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In re Stein

New Jersey Supreme Court

November 5, 1984


[97 NJ Page 551]


The Disciplinary Review Board having filed a report with the Supreme Court recommending that HILTON L. STEIN of MONROE, NEW YORK be suspended from the practice of law for a period of six months, and good cause appearing;

It is ORDERED that the report of the Disciplinary Review Board is hereby adopted and that HILTON L. STEIN is suspended

[97 NJ Page 552]

from the practice of law for a period of six months, effective immediately; and it is further

Ordered that, prior to restoration, respondent shall demonstrate satisfactory proof of his medical and psychiatric capability to practice law; and it is further

Ordered that HILTON L. STEIN be and hereby is restrained and enjoined from practicing law during the period of his suspension; and it is further

Ordered that HILTON L. STEIN reimburse the Office of Attorney Ethics for appropriate administrative costs; and it is further

Ordered that respondent comply with Administrative Guideline No. 23 of the Office of Attorney Ethics dealing with suspended, disbarred or resigned attorneys.

WITNESS, the Honorable Robert N. Wilentz, Chief Justice, at Trenton, this 5th day of November, 1984.


This matter is before the Board based upon three presentments filed by the District X Ethics Committee and one recommendation for private reprimand filed by the District XII Ethics Ethics Committee which were consolidated for hearing before the Board.

The presentments charge Respondent with a pattern of neglect in representing various clients and improper withdrawal of trust funds. Respondent was additionally charged with failing to inform a municipal court judge of a civil settlement during a request to withdraw criminal charges. These charges of misconduct are summarized as follows.


Raymond Essing first consulted with Respondent in April 1979 about a codicil to his wife's will and certain corporate documents pertaining to distribution of shares in the family

[97 NJ Page 553]

business. When Essing's stepdaughter demanded that he vacate the business premises after his wife died in late May 1979, Essing again consulted Respondent. Essing was concerned about his rights to business assets and potential problems with his share of his wife's estate.

Essing was unable to pay an hourly rate for legal services to be performed by Respondent. Consequently, they entered into a retainer agreement whereby $2,500 was advanced to Respondent and a contingent fee of 25 per cent of any net recovery from the estate and/or his wife's progeny was to be paid to Respondent's firm.

On Essing's behalf, Respondent filed a verified complaint, an order to show cause and supporting documents. Respondent assigned the estate matter, including an inventory of various assets, to John A. Paparazzo, Esq., an associate in his office who had been admitted to the Bar in 1977. Paparazzo, at the time, did not specialize in any aspect of law; he performed work Respondent assigned to him.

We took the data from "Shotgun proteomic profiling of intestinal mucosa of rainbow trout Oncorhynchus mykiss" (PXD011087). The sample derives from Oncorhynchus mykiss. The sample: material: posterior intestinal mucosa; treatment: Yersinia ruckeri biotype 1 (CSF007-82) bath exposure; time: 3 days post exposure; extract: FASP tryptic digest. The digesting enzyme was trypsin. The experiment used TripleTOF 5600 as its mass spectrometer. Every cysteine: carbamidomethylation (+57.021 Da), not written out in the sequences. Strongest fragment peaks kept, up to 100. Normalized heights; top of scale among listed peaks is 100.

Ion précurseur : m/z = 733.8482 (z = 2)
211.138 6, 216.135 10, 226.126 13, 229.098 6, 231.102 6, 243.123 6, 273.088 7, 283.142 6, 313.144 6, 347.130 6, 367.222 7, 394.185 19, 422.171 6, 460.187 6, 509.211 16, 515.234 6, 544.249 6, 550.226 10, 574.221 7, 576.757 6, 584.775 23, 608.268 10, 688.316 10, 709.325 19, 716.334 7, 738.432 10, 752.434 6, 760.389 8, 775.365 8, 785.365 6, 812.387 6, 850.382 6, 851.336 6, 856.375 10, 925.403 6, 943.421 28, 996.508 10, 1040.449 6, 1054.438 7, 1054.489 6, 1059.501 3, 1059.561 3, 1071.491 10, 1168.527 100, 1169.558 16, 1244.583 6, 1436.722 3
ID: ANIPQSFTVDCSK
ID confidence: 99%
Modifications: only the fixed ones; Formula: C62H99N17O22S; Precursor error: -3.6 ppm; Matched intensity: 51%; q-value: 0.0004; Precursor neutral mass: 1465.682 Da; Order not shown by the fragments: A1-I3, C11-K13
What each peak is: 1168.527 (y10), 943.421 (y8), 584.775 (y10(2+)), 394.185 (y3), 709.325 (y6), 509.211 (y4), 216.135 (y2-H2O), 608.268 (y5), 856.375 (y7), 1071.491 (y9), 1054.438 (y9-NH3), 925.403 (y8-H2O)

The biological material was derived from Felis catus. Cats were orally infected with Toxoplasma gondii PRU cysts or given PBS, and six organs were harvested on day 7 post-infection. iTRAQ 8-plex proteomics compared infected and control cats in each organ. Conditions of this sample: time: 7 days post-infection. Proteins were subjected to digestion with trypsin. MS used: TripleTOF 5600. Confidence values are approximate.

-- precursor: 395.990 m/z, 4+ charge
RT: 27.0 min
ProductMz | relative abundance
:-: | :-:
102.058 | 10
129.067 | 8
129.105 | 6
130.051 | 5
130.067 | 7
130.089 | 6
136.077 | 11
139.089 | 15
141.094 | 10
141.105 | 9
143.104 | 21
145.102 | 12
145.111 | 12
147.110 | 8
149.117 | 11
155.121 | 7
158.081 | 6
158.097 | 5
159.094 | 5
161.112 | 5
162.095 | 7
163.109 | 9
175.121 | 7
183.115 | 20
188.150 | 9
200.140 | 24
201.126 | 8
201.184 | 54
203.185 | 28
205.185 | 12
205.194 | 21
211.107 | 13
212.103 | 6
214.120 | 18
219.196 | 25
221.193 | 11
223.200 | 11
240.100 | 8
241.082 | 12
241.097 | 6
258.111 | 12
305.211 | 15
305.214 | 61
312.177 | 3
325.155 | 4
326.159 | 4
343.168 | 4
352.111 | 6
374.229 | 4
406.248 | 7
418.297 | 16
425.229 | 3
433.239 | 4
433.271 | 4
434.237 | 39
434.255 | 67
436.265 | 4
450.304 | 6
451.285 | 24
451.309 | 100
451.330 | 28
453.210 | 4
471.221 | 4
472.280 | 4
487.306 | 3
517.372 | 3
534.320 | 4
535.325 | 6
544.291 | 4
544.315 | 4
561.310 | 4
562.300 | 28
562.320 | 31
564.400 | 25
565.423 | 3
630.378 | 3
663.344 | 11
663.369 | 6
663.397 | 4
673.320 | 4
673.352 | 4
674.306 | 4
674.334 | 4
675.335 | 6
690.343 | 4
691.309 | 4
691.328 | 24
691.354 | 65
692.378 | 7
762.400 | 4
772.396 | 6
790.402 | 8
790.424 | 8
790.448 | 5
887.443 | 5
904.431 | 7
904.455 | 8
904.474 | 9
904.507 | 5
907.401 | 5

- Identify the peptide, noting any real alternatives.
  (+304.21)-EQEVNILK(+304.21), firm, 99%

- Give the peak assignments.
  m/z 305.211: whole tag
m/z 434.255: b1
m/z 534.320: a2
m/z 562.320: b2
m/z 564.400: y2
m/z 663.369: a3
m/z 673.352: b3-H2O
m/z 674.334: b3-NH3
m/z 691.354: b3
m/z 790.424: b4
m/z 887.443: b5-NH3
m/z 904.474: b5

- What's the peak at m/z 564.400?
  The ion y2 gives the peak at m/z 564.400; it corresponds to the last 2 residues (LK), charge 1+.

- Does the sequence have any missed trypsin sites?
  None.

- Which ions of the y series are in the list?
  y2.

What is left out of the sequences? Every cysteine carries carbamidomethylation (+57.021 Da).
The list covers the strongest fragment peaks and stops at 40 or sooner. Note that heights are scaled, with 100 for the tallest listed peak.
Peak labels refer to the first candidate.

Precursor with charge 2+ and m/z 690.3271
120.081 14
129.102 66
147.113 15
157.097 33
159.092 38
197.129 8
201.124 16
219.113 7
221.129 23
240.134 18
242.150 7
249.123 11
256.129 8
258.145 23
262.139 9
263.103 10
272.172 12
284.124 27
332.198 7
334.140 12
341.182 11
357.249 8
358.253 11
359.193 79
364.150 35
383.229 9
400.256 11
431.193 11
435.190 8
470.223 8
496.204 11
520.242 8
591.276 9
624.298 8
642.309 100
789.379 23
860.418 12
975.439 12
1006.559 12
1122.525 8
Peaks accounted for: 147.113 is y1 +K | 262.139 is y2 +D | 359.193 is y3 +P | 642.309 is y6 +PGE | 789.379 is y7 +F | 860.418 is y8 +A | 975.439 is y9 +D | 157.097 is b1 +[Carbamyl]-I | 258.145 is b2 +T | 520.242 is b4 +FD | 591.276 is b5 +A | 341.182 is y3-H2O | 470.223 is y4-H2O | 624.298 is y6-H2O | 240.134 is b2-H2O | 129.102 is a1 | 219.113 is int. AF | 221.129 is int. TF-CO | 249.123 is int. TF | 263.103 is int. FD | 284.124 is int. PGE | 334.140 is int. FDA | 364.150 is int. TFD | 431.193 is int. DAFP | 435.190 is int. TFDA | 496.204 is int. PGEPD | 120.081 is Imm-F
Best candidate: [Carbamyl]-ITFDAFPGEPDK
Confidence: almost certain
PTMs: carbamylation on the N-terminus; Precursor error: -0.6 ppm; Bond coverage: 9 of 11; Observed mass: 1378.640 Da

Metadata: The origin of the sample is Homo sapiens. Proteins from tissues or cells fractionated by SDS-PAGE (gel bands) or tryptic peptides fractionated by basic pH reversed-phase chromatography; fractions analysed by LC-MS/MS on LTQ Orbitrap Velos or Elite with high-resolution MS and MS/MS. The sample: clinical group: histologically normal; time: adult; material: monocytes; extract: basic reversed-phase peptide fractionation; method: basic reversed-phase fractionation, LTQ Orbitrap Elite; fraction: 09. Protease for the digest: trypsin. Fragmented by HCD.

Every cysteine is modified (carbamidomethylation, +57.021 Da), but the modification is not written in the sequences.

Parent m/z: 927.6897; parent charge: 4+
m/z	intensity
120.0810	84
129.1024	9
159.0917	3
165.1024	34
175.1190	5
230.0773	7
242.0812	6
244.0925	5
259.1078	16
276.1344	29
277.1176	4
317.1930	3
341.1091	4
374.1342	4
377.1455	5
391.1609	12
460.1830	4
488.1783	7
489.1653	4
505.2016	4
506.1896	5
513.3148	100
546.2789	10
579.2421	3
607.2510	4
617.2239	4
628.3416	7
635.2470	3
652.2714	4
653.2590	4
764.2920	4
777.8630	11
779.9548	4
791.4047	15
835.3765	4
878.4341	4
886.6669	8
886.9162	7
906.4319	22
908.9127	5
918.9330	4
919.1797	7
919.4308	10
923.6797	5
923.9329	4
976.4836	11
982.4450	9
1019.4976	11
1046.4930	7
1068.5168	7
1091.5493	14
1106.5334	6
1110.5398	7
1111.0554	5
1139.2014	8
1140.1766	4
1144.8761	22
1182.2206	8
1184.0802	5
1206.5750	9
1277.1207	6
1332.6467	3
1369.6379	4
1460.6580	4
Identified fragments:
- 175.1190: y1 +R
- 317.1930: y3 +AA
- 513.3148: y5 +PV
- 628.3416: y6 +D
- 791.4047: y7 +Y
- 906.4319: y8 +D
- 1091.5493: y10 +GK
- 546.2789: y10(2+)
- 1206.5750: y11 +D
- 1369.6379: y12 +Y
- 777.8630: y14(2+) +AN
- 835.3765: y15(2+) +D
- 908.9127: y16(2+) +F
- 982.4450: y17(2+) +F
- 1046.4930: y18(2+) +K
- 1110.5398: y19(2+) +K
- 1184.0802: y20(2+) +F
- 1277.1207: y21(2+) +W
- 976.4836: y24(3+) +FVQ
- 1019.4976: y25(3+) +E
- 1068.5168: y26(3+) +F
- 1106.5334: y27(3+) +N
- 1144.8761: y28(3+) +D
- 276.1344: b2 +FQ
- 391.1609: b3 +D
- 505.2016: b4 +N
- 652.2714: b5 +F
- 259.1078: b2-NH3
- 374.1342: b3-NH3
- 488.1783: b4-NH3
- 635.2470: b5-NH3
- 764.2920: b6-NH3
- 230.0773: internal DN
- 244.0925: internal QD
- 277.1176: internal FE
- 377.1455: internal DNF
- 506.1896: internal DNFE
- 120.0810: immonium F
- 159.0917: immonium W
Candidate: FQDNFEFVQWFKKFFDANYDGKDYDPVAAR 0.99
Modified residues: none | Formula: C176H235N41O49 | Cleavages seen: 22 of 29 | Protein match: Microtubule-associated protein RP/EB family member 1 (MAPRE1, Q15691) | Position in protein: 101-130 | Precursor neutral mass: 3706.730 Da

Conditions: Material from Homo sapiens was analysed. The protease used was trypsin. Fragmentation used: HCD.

Essing frequently visited Respondent's office to deliver documents or to learn the status of the proceedings. However, as the litigation progressed through the balance of 1979 and 1980, Respondent was less and less frequently in his office during normal business hours. His absences were attributable to physical maladies aggravated by drug addiction to amphetamines and cocaine.

Paparazzo and another associate in the office began to handle more tasks in the Essing litigation. Respondent attended depositions, but associates handled settlement negotiations. Respondent did endeavor to keep informed concerning the status of this file and worked with Paparazzo on the litigation matter. When Essing learned of Paparazzo's substantial involvement on the case, he unequivocally told Respondent, both before and after settlement negotiations began, that he had retained Respondent and not someone else in the office to handle the file.

[97 NJ Page 554]

Respondent, nevertheless, continued to have Paparazzo work on the file.

Respondent's associates reached a settlement figure of $8,500 with counsel for defendants and the case was marked settled before the court. The case was marked dismissed in March 1981. Respondent was not certain if he knew of the settlement at that time but regularly checked with Paparazzo as to the status of the case. Essing, on the other hand, had not been informed of the settlement terms or the effect the settlement would have on his financial condition. The $8,500 settlement amount was unacceptable to him. He complained to the Respondent when he learned that the case had been marked settled and dismissed. A motion to vacate the dismissal and restore the matter to the trial calendar filed by Respondent was denied in late July 1981. After Essing was informed of this by Respondent, Essing sought new counsel. The new counsel then filed an appeal of the dismissal which was unsuccessful. Respondent did not submit to Essing a statement accounting for legal services rendered, nor did he return any part of the retainer he had received.